Occasionally, I hear someone ask which shipping company is the most environmentally conscious. Look, the answer is simple. If you want to ship something in a “green” manner, just mail it. Why? Because the mail truck would have gone to the destination regardless.
Mail trucks deliver mail to the destination every day except Sunday, while most delivery services follow the same schedule but only travel to the destination when they have a package to deliver. No matter what kind of fuel they use or how high-tech their trucks are, two trucks will always release more carbon emissions than one truck, so choose the one that already has to visit the destination.
“Cloud” is one of the biggest buzzwords these days. Many services are launching on a distributed cloud-based platform, like file sharing, applications, blogging, even hosting, and there are many advantages to cloud services. The most obvious being that you can access your files and applications from wherever you have an internet connection, and especially in the case of cloud hosting, downtime is almost nonexistent as the entire cloud would have to go offline before you noticed any service interruption.
One of the advantages that I keep hearing about online, from friends, and even from speakers at events is that they are moving to the cloud because it’s green (better for the environment). This is false. Sure, the resources that originally took an entire server to run are now efficiently spread across hundreds of servers (hooray!), but those servers may receive their power generated by coal or other fossil fuels (boo!).
Just because something is energy-efficient does not mean that it is green. Facebook’s Prineville Data Center is a miracle of energy efficiency, but it receives its power from PacifiCorp, who derive 70.6% of their power from coal and natural gas, 22.5% from other supplies, and only 6.9% from water and wind. So, while the Prineville Data Center is a miracle of energy efficiency, its overall operation is not green.
I do feel that the cloud is really the future of software and web-based services, and I use many cloud-based services myself, but make sure that you know the facts before touting the cloud as good for the environment.
It’s no secret that I’m a fan of the environment and nature, so every year I like to split up the bulk of my charitable donations between two conservation charities; The Conservation Fund and The Nature Conservancy. This year, however, I am dumping all of that into The Conservation Fund and bypassing The Nature Conservancy. The answer to why is one simple question. How is your charity spending your money?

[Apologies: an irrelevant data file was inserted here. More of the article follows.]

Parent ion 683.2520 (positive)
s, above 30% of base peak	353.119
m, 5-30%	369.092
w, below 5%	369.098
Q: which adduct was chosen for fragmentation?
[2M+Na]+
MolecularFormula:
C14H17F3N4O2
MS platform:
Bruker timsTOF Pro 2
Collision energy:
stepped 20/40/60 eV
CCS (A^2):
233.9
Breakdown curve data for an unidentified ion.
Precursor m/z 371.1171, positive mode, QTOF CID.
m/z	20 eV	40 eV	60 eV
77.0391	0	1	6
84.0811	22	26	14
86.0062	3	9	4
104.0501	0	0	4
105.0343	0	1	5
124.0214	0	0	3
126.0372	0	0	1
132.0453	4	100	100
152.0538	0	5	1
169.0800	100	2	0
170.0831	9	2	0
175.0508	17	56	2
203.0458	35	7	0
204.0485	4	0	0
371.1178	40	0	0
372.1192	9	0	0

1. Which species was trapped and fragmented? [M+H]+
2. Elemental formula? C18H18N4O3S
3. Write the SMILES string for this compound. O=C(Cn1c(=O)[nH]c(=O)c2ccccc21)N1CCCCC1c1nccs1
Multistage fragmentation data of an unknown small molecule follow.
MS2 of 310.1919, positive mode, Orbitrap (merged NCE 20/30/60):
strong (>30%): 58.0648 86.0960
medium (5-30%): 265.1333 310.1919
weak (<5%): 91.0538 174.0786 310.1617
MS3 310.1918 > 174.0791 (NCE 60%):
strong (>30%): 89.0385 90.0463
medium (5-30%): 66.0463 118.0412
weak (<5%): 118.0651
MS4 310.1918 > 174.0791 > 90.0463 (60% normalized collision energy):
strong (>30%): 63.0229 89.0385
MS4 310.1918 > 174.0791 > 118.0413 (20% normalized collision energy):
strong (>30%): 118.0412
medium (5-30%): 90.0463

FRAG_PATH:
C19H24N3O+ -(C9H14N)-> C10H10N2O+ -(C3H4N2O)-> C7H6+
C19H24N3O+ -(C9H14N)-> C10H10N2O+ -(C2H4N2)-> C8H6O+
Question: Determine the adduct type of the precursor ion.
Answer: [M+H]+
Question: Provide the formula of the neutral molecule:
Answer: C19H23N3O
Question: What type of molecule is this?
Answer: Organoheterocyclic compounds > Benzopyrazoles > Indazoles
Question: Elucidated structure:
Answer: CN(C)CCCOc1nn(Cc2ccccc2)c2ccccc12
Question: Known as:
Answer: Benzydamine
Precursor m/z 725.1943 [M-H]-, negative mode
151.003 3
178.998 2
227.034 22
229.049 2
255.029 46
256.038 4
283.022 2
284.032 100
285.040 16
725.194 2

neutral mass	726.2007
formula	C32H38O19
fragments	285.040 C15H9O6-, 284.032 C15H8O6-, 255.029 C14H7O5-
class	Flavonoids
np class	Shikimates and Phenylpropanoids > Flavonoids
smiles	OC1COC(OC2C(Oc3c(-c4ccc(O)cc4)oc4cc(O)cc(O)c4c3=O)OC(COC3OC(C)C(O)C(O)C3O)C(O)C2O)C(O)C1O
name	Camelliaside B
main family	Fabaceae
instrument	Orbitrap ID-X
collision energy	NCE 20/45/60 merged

Last year, I made an honest mistake and forgot to donate to both charities. Since then, I have received one mailer, gift, and/or magazine each week from The Nature Conservancy asking me to donate again. By my calculations, the costs of printing, labor, and mailing this year have far exceeded what I donated in the past. In short, everything that I have donated to The Nature Conservancy has been spend trying to get me to donate again. Why should I donate to an organization that spends so much on something other than its core purpose?
To put it plainly, The Conservation Fund does not do that. All I have ever received from them has been a donation receipt at the end of the tax year with a nice little letter about the fund’s progress, and a biannual brochure about some of the fund’s ongoing projects. When I forgot to donate last year, I simply received nothing. In fact, The Conservation Fund only devotes 1% of their budget to fundraising and 2% to administration and other costs. That leaves 97% of their budget to the core purpose that you really care about. This is no doubt why Charity Navigator has awarded The Conservation Fund its top rating for the past 6 years, a rating held by only 4% of the charities they track.
From now on, I’ll make sure that my money only goes to charities that will ensure the majority of my donation is used towards the programs that I intended to fund in the first place.
Update September 2019: I can no longer in good conscience recommend The Conservation Fund. The past few years have been filled with great climate activism, and The Conservation Fund has been silent on all of it. Not a single press release, post, commentary of any kind, not even a retweet. While I hope they’re continuing to do great work, this makes me question their goals enough for 2019 to be the first year I skip donating. Instead, I’ll be focussing my efforts on Trees for the Future, which has almost as good of a Charity Navigator rating, and is very much involved in climate activism.